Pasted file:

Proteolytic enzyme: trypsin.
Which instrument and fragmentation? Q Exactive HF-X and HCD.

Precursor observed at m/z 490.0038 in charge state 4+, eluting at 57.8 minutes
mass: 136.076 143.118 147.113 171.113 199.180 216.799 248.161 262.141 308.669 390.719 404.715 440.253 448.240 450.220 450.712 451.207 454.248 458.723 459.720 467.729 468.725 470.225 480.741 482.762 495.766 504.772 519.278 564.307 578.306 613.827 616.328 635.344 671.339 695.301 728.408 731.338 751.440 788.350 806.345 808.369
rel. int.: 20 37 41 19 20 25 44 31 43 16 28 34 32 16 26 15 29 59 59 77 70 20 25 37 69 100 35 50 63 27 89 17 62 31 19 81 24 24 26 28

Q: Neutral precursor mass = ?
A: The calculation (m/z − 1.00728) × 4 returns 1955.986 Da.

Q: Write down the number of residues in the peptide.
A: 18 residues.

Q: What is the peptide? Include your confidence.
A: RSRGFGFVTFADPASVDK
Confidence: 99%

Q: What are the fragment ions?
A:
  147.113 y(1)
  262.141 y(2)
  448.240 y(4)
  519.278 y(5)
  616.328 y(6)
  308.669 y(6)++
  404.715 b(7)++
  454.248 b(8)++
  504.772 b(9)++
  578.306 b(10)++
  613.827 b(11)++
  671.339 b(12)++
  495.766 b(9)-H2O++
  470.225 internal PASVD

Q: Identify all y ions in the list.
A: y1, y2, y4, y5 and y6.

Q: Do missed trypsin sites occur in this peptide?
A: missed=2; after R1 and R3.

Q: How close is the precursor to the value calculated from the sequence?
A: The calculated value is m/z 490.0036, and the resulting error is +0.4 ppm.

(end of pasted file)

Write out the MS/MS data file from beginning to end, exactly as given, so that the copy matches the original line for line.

Proteolytic enzyme: trypsin.
Which instrument and fragmentation? Q Exactive HF-X and HCD.

Precursor observed at m/z 490.0038 in charge state 4+, eluting at 57.8 minutes
mass: 136.076 143.118 147.113 171.113 199.180 216.799 248.161 262.141 308.669 390.719 404.715 440.253 448.240 450.220 450.712 451.207 454.248 458.723 459.720 467.729 468.725 470.225 480.741 482.762 495.766 504.772 519.278 564.307 578.306 613.827 616.328 635.344 671.339 695.301 728.408 731.338 751.440 788.350 806.345 808.369
rel. int.: 20 37 41 19 20 25 44 31 43 16 28 34 32 16 26 15 29 59 59 77 70 20 25 37 69 100 35 50 63 27 89 17 62 31 19 81 24 24 26 28

Q: Neutral precursor mass = ?
A: The calculation (m/z − 1.00728) × 4 returns 1955.986 Da.

Q: Write down the number of residues in the peptide.
A: 18 residues.

Q: What is the peptide? Include your confidence.
A: RSRGFGFVTFADPASVDK
Confidence: 99%

Q: What are the fragment ions?
A:
  147.113 y(1)
  262.141 y(2)
  448.240 y(4)
  519.278 y(5)
  616.328 y(6)
  308.669 y(6)++
  404.715 b(7)++
  454.248 b(8)++
  504.772 b(9)++
  578.306 b(10)++
  613.827 b(11)++
  671.339 b(12)++
  495.766 b(9)-H2O++
  470.225 internal PASVD

Q: Identify all y ions in the list.
A: y1, y2, y4, y5 and y6.

Q: Do missed trypsin sites occur in this peptide?
A: missed=2; after R1 and R3.

Q: How close is the precursor to the value calculated from the sequence?
A: The calculated value is m/z 490.0036, and the resulting error is +0.4 ppm.